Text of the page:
Knockout roses are a favorite rose variety for many gardeners because they are available in a wide range of colors and are relatively easy to grow. Although bred for disease resistance, knockout roses are susceptible to several rose-specific diseases and fungi. They also require proper watering habits and fertilizer to thrive. When knockout roses turn brown, they require intervention to correct the problem.
Roses need plenty of water, sometimes up to twice a day on the hottest days of the summer. Without enough water, the rose blooms will die prematurely and turn brown. The tips of the blooms turn brown first before the entire bloom loses its color, withers and falls. In severe drought conditions, the leaves will turn brown. If you do not rehydrate the plant, the entire plant will die. Remove the brown leaves, blooms and buds, and saturate the ground with water daily until the rose recovers.
Japanese beetles, aphids and thrips, as well as other insects, enjoy nesting and feeding on roses. To remove pest insects, use a commercially available insecticide labeled as safe for roses. You can pluck beetles and large insects from the bush to remove them, but they often come back. Thrips are small, so they often go unnoticed until the plant suffers. The best defense against insect infestations is a healthy plant that can withstand the attack on its own.
Several types of fungi attack roses. The most common that cause the bush to turn brown are botrytis and black spot. Knockout roses are extremely resistant to black spot, but they can become infected. Botrytis causes the tips of blooms to turn brown. Black spot manifests as brown to black fuzzy spots on the leaves that eventually turns the leaf yellow.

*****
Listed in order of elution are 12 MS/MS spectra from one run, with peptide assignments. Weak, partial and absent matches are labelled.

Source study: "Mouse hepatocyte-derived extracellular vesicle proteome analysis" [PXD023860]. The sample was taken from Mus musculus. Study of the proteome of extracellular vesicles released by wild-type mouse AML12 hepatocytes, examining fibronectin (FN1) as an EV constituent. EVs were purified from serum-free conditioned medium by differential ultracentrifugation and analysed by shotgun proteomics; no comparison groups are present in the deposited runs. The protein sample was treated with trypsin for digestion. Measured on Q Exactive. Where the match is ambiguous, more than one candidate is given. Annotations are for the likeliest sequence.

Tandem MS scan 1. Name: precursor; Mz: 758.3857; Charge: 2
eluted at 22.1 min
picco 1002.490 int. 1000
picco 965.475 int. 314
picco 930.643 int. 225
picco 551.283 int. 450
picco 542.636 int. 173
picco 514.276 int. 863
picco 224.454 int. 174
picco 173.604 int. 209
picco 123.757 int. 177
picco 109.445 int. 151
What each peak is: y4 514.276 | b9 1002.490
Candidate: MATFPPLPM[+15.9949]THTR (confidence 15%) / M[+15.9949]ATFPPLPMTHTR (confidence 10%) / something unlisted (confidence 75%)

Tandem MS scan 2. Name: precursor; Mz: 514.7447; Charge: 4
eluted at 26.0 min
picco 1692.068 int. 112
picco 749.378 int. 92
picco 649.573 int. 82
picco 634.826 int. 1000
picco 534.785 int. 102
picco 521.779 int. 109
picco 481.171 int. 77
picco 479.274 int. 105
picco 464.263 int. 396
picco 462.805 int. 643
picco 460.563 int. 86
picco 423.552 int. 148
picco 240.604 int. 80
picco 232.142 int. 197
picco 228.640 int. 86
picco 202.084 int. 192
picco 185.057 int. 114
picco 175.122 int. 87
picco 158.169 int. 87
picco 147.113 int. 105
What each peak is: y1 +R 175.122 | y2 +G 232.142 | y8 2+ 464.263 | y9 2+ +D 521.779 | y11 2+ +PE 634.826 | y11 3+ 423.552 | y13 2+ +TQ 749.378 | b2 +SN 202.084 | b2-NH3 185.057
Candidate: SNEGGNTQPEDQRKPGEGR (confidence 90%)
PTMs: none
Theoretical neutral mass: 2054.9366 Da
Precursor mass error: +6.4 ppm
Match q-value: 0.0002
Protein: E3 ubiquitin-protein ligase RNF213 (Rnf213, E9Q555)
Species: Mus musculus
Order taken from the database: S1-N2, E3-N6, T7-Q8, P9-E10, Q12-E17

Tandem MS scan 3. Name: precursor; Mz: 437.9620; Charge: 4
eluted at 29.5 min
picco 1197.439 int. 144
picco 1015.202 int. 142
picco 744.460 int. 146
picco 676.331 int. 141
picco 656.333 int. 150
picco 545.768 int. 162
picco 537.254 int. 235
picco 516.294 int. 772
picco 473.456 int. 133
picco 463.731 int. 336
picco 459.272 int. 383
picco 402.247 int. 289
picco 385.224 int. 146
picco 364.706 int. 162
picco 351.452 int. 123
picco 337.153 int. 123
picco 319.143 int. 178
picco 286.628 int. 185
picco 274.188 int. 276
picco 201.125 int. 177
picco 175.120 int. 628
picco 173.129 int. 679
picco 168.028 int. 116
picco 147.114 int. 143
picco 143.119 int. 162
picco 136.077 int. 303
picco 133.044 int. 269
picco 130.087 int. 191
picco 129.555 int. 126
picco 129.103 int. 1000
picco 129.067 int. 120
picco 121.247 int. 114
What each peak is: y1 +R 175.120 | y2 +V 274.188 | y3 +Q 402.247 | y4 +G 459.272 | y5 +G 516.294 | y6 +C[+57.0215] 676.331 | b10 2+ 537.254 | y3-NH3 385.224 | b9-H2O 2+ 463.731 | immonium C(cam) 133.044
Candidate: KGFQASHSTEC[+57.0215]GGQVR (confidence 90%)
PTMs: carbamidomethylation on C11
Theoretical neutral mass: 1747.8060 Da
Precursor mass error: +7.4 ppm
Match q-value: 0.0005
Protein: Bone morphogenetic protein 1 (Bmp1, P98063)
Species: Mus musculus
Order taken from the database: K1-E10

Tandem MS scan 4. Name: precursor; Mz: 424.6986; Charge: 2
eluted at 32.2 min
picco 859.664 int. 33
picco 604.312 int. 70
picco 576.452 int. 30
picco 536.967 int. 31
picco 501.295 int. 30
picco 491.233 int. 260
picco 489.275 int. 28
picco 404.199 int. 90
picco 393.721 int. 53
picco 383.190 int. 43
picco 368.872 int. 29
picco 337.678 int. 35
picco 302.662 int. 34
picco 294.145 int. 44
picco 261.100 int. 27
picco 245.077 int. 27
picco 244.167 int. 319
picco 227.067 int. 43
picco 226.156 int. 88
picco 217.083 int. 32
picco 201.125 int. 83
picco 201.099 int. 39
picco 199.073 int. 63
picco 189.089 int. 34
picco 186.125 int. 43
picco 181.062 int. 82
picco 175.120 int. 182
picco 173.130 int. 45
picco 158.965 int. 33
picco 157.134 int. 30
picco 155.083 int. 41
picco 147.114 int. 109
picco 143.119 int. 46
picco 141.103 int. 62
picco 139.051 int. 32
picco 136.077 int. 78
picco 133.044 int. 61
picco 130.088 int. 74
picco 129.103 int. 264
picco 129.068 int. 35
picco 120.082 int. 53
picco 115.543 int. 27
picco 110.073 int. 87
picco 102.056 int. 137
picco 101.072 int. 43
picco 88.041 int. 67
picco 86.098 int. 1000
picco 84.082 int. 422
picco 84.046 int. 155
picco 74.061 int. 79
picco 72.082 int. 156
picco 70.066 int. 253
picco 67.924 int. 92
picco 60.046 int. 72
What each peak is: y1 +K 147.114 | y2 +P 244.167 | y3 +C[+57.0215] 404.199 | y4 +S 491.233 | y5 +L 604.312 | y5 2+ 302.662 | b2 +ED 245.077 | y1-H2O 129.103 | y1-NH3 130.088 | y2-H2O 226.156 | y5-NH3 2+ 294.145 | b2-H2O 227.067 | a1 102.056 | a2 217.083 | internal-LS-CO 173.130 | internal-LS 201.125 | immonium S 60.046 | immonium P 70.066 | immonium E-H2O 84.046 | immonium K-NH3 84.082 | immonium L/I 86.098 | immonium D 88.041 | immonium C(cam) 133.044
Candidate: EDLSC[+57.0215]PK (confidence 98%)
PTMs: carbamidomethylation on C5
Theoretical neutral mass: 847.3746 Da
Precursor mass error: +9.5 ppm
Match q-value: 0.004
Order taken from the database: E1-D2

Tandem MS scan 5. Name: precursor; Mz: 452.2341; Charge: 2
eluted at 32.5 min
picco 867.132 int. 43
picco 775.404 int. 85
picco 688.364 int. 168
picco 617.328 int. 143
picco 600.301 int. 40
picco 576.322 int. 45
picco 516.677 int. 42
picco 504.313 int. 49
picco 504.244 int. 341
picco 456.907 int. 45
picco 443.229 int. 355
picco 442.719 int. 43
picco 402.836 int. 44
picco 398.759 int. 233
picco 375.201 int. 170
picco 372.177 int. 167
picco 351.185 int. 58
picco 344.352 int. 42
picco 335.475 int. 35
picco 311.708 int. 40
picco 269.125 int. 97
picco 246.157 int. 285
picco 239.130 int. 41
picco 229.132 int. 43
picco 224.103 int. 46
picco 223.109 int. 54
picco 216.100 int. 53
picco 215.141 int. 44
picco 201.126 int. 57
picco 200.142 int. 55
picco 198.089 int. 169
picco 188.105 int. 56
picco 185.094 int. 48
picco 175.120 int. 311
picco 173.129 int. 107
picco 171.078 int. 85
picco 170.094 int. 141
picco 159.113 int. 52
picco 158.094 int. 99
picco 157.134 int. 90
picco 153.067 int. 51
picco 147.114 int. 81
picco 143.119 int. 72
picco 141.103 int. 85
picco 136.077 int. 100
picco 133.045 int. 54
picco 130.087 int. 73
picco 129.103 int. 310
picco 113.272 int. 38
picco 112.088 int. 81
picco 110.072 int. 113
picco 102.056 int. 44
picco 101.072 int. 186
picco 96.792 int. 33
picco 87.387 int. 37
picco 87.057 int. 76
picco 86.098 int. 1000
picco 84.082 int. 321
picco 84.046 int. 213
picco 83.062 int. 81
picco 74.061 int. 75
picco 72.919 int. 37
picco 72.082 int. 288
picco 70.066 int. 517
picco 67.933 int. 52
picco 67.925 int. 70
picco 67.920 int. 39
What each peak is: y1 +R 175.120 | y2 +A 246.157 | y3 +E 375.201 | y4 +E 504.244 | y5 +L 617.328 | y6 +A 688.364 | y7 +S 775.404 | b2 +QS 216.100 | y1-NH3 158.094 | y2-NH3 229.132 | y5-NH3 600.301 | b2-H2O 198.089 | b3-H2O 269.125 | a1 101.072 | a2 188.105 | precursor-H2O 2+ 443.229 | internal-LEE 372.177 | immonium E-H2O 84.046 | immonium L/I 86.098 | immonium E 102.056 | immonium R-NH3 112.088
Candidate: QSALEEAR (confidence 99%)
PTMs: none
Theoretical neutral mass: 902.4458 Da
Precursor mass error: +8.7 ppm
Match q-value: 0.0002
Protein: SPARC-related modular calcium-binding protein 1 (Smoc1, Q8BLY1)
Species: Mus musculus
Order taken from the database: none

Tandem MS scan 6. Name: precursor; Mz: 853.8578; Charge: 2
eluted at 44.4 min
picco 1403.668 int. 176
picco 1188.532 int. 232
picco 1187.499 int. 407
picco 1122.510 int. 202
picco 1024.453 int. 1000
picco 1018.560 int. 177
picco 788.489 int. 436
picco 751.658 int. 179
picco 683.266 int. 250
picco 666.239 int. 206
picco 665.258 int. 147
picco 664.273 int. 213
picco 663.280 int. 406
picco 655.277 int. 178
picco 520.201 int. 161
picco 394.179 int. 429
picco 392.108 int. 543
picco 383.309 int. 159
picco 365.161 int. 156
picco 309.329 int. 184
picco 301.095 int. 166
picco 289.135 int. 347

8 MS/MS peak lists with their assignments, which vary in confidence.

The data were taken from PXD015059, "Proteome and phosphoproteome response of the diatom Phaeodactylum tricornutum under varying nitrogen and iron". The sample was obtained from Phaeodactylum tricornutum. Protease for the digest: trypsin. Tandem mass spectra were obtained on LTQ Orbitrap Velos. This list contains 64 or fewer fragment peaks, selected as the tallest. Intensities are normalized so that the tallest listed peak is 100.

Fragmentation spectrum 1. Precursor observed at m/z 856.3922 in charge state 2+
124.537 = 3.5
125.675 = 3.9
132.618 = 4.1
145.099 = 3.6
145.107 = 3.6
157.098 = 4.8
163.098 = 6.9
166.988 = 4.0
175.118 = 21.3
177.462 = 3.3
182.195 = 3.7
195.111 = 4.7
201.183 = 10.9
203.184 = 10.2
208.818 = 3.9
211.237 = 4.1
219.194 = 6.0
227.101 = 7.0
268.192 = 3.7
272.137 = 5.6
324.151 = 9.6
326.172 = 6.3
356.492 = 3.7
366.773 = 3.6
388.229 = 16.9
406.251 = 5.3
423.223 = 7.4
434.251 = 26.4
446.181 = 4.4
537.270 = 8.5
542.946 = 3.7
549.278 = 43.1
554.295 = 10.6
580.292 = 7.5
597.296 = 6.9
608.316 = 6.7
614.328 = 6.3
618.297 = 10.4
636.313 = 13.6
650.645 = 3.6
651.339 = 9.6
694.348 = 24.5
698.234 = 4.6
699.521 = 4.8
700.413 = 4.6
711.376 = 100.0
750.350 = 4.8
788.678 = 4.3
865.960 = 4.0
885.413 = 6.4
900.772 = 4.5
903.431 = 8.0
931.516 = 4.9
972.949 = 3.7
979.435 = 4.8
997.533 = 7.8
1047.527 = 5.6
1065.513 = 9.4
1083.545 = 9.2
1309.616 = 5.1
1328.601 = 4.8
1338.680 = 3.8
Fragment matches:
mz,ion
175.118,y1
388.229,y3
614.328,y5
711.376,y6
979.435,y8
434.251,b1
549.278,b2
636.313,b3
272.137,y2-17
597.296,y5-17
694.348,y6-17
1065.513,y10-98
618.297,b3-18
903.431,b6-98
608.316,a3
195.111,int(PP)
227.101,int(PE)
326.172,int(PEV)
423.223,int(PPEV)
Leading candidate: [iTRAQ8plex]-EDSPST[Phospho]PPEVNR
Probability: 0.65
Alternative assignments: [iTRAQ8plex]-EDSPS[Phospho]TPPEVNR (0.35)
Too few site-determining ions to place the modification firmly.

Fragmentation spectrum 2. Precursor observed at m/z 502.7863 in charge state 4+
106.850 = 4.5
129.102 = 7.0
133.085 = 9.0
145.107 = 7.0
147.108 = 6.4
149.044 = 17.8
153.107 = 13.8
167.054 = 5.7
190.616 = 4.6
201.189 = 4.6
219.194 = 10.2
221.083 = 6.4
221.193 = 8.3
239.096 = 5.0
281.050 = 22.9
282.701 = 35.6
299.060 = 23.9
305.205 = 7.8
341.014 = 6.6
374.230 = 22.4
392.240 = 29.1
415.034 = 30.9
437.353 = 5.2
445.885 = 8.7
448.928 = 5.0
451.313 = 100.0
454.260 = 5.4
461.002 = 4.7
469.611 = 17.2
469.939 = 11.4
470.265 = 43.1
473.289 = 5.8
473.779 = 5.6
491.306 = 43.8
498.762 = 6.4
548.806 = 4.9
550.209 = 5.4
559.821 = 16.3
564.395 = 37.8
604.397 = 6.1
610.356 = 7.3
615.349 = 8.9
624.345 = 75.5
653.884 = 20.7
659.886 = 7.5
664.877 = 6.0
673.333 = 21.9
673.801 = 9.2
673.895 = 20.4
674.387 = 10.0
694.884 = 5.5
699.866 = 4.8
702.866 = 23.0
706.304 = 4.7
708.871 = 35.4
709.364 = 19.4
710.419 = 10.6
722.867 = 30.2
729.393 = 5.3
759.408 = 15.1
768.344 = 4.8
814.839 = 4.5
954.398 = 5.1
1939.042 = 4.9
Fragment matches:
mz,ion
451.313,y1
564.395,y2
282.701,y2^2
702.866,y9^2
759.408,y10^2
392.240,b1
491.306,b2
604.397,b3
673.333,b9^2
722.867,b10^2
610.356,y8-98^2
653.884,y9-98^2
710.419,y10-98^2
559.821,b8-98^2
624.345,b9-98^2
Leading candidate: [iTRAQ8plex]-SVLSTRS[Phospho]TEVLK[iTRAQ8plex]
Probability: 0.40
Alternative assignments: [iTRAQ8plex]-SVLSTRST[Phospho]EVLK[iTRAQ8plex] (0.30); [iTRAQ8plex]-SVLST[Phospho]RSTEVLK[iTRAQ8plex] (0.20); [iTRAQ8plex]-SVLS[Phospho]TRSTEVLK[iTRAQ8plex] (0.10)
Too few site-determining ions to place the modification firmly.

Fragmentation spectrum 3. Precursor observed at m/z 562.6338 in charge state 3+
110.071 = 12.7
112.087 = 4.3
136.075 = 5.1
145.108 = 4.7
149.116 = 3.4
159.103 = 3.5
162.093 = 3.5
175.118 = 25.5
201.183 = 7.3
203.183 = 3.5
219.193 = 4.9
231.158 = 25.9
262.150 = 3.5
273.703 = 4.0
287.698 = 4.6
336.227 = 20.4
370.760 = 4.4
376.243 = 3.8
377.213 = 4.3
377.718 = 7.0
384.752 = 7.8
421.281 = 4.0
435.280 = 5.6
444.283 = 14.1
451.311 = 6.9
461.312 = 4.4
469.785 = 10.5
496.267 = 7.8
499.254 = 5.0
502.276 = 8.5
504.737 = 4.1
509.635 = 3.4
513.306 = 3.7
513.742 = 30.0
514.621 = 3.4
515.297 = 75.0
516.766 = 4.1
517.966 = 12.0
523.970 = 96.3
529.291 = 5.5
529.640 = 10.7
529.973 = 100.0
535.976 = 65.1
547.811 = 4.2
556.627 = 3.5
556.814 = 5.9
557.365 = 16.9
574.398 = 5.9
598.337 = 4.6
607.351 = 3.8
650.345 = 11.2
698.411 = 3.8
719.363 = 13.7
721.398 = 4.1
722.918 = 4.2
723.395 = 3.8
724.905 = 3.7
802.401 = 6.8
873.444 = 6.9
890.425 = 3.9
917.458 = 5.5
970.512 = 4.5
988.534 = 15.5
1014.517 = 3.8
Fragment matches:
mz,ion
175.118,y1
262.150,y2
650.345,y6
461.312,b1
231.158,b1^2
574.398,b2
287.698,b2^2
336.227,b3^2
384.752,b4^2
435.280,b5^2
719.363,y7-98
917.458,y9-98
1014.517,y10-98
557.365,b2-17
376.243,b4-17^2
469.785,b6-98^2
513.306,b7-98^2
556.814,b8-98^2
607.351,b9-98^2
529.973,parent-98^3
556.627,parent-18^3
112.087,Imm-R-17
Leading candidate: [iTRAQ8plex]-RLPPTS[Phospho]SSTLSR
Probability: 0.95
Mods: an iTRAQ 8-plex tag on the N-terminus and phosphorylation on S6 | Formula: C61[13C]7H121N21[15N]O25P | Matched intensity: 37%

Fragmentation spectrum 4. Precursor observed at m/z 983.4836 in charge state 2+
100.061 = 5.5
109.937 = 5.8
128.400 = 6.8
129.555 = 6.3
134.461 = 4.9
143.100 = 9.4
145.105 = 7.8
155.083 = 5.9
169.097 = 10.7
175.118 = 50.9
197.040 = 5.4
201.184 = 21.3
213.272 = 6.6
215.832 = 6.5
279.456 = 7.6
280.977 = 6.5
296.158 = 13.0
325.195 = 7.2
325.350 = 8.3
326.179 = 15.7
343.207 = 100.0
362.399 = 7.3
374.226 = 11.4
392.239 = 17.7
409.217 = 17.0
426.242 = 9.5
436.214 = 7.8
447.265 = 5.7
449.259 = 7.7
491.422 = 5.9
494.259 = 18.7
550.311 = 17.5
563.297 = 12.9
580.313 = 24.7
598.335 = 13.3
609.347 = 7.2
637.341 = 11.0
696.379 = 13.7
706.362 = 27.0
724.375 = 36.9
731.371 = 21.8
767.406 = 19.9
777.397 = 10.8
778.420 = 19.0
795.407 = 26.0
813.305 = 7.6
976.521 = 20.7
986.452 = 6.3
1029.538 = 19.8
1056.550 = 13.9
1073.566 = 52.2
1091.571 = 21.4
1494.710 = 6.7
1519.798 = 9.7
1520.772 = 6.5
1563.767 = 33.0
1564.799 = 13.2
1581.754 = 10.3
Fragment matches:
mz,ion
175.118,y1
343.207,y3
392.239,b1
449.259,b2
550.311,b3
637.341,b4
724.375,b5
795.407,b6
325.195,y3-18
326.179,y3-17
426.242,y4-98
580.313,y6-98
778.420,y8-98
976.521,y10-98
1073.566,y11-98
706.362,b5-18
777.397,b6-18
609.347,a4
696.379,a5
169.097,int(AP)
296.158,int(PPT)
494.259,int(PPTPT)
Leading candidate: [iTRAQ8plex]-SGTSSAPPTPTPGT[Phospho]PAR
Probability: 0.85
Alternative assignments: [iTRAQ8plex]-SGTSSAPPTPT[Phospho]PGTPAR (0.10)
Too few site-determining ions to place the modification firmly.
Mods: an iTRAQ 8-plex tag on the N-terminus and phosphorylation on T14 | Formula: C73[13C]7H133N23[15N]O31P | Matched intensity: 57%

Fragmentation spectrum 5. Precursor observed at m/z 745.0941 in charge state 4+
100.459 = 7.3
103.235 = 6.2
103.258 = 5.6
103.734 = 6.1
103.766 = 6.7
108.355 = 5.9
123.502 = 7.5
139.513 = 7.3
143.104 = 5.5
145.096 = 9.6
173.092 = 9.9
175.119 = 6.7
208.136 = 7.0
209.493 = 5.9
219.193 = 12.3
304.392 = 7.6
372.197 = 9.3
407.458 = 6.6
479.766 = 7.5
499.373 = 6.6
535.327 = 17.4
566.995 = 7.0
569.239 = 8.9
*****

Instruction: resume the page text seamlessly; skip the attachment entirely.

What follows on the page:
Proper fertilizing increases the overall health of the roses and helps them naturally fight infections and infestations. Always use fertilizer specifically formulated and labeled for use on roses and follow the manufacturer's instructions explicitly. Brown-tipped leaves on the bush with new leaves developing that are red may signal a potassium deficiency in the soil. Add rose fertilizer to the soil that contains potassium to correct the problem.
Chasity Goddard has been writing poetry, fiction and nonfiction since 1996. Her work has appeared in "Backspace" magazine, "Sepia Literary Magazine" and the "Plowman Press." Goddard holds a Bachelor of Arts in creative writing with a specialization in women's studies from the University of Tennessee.